Ottawa doesn’t expect to get back the billions in taxpayers’ dollars it’s investing in General Motors, but Canada risked losing its entire auto industry if it didn’t take a role in Washington’s restructuring of the troubled sector, Prime Minister Stephen Harper said yesterday.
It’s regrettable that public money is funding the $10.5-billion bailout of GM, but the move is a necessary one amid a global recession, said Harper.
“We don’t intend to run automobile companies … In fact, we are seeking to exit our equity position in a reasonably short period of time,” he said.
“Clearly, taxpayers will get some money back when the day comes that we begin to sell our equity share but, to be frank, we are not counting on that.”
Under the deal with Ottawa and Ontario, GM will not file for bankruptcy protection in Canada — protection it sought from its creditors in the U.S. yesterday.
Canadian taxpayers will own 12 per cent of a restructured General Motors in return for providing the troubled automaker with $10.5 billion. Ontario will be responsible for $3.5 billion of that amount.
The two levels of government plan to fully divest their stakes by 2018 at the latest.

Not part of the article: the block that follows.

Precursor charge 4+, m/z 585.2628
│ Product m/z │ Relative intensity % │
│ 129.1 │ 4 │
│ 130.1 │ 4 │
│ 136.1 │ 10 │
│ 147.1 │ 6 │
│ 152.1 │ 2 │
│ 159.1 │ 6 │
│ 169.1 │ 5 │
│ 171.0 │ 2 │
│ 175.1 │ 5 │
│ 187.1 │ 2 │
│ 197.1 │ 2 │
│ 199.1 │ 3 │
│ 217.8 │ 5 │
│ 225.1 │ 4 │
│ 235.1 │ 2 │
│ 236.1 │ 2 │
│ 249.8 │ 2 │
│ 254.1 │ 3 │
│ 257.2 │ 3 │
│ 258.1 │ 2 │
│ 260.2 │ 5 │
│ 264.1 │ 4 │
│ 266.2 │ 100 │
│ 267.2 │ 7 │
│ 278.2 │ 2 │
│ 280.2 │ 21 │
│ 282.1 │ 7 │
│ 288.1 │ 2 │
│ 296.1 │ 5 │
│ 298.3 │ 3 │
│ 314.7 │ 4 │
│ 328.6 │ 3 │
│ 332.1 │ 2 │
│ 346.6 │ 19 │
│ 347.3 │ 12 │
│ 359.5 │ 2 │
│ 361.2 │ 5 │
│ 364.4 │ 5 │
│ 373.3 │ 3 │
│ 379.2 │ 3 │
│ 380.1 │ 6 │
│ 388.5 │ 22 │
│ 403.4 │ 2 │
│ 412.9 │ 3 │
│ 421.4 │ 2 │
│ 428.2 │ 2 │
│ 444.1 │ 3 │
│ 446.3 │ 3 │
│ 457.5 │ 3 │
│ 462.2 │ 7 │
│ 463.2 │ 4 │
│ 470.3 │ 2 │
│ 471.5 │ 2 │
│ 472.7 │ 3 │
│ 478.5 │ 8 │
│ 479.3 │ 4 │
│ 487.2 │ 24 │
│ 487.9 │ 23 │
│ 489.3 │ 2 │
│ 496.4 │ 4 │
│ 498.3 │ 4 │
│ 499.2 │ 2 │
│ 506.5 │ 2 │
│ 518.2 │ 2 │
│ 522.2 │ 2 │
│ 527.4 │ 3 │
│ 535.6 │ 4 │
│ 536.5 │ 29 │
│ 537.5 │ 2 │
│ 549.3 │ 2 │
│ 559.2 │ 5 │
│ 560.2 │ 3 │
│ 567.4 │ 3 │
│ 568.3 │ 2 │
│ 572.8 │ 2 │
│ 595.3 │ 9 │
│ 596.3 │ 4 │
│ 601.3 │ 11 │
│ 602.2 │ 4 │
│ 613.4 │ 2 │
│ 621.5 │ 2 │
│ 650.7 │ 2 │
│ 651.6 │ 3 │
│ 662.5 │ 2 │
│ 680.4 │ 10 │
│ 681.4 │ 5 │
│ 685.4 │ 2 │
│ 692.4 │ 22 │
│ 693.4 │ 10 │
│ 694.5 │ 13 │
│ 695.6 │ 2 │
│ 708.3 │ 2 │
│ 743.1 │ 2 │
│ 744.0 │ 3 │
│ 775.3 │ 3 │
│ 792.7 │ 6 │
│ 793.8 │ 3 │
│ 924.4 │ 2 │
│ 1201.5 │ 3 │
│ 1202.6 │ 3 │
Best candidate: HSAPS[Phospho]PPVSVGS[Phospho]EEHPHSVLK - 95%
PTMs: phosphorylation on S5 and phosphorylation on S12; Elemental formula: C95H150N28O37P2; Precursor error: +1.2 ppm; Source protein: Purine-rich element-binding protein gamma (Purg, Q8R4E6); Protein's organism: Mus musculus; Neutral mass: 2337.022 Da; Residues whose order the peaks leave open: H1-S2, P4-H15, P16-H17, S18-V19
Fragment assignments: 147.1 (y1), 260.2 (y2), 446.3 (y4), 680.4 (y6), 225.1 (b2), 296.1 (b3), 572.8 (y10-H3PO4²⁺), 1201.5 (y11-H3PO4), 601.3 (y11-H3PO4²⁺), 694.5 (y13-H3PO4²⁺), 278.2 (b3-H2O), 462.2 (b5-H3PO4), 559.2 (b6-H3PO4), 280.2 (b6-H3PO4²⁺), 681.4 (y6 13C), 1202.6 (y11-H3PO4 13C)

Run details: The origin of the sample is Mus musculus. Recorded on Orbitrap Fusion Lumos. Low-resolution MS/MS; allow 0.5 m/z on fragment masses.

“The Bush administration’s decision to support the restructuring of Chrysler and General Motors left two options for Canada; either participate in the restructuring of these companies, or stand idly by as they are completely restructured out of Canada,” Harper said.
CAW president Ken Lewenza said without the bailouts, “hundreds of other companies, from auto parts suppliers to neighbourhood cafes and dry cleaners, would face a grim future.”
Industry Minister Tony Clement noted $1.3 billion of the funding is “repayable over eight years maximum, with a seven per cent interest rate. So we will get our money out that way.”
The Ontario government said it was worried the province would lose 85,000 jobs if GM was allowed to fail. Ontario has lost 171,000 jobs since October.
The province failed to meet its goal to retain about 20 per cent of GM’s North American production, which will fall to 16 per cent, even though the province will contribute about twice what it originally planned, Premier Dalton McGuinty admitted.